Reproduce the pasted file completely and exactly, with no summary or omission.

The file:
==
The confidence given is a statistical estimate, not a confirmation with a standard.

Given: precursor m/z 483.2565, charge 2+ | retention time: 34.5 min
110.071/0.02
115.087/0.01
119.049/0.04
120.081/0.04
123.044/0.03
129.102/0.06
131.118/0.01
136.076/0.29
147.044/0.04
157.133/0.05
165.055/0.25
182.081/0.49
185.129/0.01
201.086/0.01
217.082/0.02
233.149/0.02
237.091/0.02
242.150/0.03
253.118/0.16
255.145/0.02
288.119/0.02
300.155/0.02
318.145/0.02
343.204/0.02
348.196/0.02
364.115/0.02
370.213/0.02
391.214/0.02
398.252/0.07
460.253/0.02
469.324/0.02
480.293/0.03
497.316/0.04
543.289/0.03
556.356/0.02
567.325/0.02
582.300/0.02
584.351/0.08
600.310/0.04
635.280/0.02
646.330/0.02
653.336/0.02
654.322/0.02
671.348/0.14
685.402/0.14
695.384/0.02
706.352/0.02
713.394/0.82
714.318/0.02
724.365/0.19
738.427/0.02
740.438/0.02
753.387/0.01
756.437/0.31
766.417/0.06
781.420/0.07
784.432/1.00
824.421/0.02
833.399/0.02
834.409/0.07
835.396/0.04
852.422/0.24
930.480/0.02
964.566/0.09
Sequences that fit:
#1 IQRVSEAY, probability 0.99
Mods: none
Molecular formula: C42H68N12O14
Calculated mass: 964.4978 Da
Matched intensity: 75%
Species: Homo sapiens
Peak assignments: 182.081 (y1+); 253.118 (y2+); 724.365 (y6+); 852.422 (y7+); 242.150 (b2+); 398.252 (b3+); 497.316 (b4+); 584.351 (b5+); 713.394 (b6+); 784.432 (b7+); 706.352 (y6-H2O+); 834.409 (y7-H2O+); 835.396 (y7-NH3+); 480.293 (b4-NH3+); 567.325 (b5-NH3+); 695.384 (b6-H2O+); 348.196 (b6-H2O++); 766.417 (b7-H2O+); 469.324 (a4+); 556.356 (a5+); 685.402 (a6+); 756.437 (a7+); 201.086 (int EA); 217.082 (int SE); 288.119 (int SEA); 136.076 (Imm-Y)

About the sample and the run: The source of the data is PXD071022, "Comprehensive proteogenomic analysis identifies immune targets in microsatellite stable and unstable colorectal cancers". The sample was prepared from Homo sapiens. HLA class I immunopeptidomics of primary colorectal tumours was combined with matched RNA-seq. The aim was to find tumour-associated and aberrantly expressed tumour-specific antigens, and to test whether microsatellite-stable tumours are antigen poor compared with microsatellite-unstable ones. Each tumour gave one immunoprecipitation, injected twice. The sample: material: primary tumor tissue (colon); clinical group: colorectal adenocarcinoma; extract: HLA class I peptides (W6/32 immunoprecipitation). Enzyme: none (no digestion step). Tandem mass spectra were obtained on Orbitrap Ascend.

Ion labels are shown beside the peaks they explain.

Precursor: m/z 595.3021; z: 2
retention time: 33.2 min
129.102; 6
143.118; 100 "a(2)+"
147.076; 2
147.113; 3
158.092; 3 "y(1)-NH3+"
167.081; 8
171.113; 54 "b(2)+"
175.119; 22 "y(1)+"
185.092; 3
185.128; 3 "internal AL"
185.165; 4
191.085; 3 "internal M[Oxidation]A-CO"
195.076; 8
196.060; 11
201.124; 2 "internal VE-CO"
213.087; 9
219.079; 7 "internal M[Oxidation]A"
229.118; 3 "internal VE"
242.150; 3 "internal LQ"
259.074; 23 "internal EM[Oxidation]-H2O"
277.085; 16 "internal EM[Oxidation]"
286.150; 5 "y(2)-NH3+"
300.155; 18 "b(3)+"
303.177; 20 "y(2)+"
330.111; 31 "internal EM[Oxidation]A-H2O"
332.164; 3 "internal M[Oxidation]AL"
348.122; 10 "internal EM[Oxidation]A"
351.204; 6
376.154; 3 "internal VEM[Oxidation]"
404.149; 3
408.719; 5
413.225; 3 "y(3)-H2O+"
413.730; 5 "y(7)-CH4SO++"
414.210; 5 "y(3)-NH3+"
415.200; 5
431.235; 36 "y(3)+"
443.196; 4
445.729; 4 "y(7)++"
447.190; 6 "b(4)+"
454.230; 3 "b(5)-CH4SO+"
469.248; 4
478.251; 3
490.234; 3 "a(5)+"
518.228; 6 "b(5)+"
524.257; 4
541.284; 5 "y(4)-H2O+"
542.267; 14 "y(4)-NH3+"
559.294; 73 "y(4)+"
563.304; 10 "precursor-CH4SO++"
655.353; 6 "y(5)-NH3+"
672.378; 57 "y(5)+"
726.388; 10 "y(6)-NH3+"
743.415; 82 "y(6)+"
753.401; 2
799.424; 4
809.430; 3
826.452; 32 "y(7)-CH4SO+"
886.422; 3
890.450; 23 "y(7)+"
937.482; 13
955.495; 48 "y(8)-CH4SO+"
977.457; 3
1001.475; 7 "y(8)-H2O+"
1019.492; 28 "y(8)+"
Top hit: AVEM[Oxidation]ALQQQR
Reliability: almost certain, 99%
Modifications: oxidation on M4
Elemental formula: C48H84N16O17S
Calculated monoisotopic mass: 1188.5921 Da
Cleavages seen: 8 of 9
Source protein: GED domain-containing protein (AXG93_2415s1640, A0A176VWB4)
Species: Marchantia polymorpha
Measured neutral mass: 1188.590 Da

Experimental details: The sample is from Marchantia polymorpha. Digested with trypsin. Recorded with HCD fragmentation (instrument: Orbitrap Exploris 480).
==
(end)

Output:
The confidence given is a statistical estimate, not a confirmation with a standard.

Given: precursor m/z 483.2565, charge 2+ | retention time: 34.5 min
110.071/0.02
115.087/0.01
119.049/0.04
120.081/0.04
123.044/0.03
129.102/0.06
131.118/0.01
136.076/0.29
147.044/0.04
157.133/0.05
165.055/0.25
182.081/0.49
185.129/0.01
201.086/0.01
217.082/0.02
233.149/0.02
237.091/0.02
242.150/0.03
253.118/0.16
255.145/0.02
288.119/0.02
300.155/0.02
318.145/0.02
343.204/0.02
348.196/0.02
364.115/0.02
370.213/0.02
391.214/0.02
398.252/0.07
460.253/0.02
469.324/0.02
480.293/0.03
497.316/0.04
543.289/0.03
556.356/0.02
567.325/0.02
582.300/0.02
584.351/0.08
600.310/0.04
635.280/0.02
646.330/0.02
653.336/0.02
654.322/0.02
671.348/0.14
685.402/0.14
695.384/0.02
706.352/0.02
713.394/0.82
714.318/0.02
724.365/0.19
738.427/0.02
740.438/0.02
753.387/0.01
756.437/0.31
766.417/0.06
781.420/0.07
784.432/1.00
824.421/0.02
833.399/0.02
834.409/0.07
835.396/0.04
852.422/0.24
930.480/0.02
964.566/0.09
Sequences that fit:
#1 IQRVSEAY, probability 0.99
Mods: none
Molecular formula: C42H68N12O14
Calculated mass: 964.4978 Da
Matched intensity: 75%
Species: Homo sapiens
Peak assignments: 182.081 (y1+); 253.118 (y2+); 724.365 (y6+); 852.422 (y7+); 242.150 (b2+); 398.252 (b3+); 497.316 (b4+); 584.351 (b5+); 713.394 (b6+); 784.432 (b7+); 706.352 (y6-H2O+); 834.409 (y7-H2O+); 835.396 (y7-NH3+); 480.293 (b4-NH3+); 567.325 (b5-NH3+); 695.384 (b6-H2O+); 348.196 (b6-H2O++); 766.417 (b7-H2O+); 469.324 (a4+); 556.356 (a5+); 685.402 (a6+); 756.437 (a7+); 201.086 (int EA); 217.082 (int SE); 288.119 (int SEA); 136.076 (Imm-Y)

About the sample and the run: The source of the data is PXD071022, "Comprehensive proteogenomic analysis identifies immune targets in microsatellite stable and unstable colorectal cancers". The sample was prepared from Homo sapiens. HLA class I immunopeptidomics of primary colorectal tumours was combined with matched RNA-seq. The aim was to find tumour-associated and aberrantly expressed tumour-specific antigens, and to test whether microsatellite-stable tumours are antigen poor compared with microsatellite-unstable ones. Each tumour gave one immunoprecipitation, injected twice. The sample: material: primary tumor tissue (colon); clinical group: colorectal adenocarcinoma; extract: HLA class I peptides (W6/32 immunoprecipitation). Enzyme: none (no digestion step). Tandem mass spectra were obtained on Orbitrap Ascend.

Ion labels are shown beside the peaks they explain.

Precursor: m/z 595.3021; z: 2
retention time: 33.2 min
129.102; 6
143.118; 100 "a(2)+"
147.076; 2
147.113; 3
158.092; 3 "y(1)-NH3+"
167.081; 8
171.113; 54 "b(2)+"
175.119; 22 "y(1)+"
185.092; 3
185.128; 3 "internal AL"
185.165; 4
191.085; 3 "internal M[Oxidation]A-CO"
195.076; 8
196.060; 11
201.124; 2 "internal VE-CO"
213.087; 9
219.079; 7 "internal M[Oxidation]A"
229.118; 3 "internal VE"
242.150; 3 "internal LQ"
259.074; 23 "internal EM[Oxidation]-H2O"
277.085; 16 "internal EM[Oxidation]"
286.150; 5 "y(2)-NH3+"
300.155; 18 "b(3)+"
303.177; 20 "y(2)+"
330.111; 31 "internal EM[Oxidation]A-H2O"
332.164; 3 "internal M[Oxidation]AL"
348.122; 10 "internal EM[Oxidation]A"
351.204; 6
376.154; 3 "internal VEM[Oxidation]"
404.149; 3
408.719; 5
413.225; 3 "y(3)-H2O+"
413.730; 5 "y(7)-CH4SO++"
414.210; 5 "y(3)-NH3+"
415.200; 5
431.235; 36 "y(3)+"
443.196; 4
445.729; 4 "y(7)++"
447.190; 6 "b(4)+"
454.230; 3 "b(5)-CH4SO+"
469.248; 4
478.251; 3
490.234; 3 "a(5)+"
518.228; 6 "b(5)+"
524.257; 4
541.284; 5 "y(4)-H2O+"
542.267; 14 "y(4)-NH3+"
559.294; 73 "y(4)+"
563.304; 10 "precursor-CH4SO++"
655.353; 6 "y(5)-NH3+"
672.378; 57 "y(5)+"
726.388; 10 "y(6)-NH3+"
743.415; 82 "y(6)+"
753.401; 2
799.424; 4
809.430; 3
826.452; 32 "y(7)-CH4SO+"
886.422; 3
890.450; 23 "y(7)+"
937.482; 13
955.495; 48 "y(8)-CH4SO+"
977.457; 3
1001.475; 7 "y(8)-H2O+"
1019.492; 28 "y(8)+"
Top hit: AVEM[Oxidation]ALQQQR
Reliability: almost certain, 99%
Modifications: oxidation on M4
Elemental formula: C48H84N16O17S
Calculated monoisotopic mass: 1188.5921 Da
Cleavages seen: 8 of 9
Source protein: GED domain-containing protein (AXG93_2415s1640, A0A176VWB4)
Species: Marchantia polymorpha
Measured neutral mass: 1188.590 Da

Experimental details: The sample is from Marchantia polymorpha. Digested with trypsin. Recorded with HCD fragmentation (instrument: Orbitrap Exploris 480).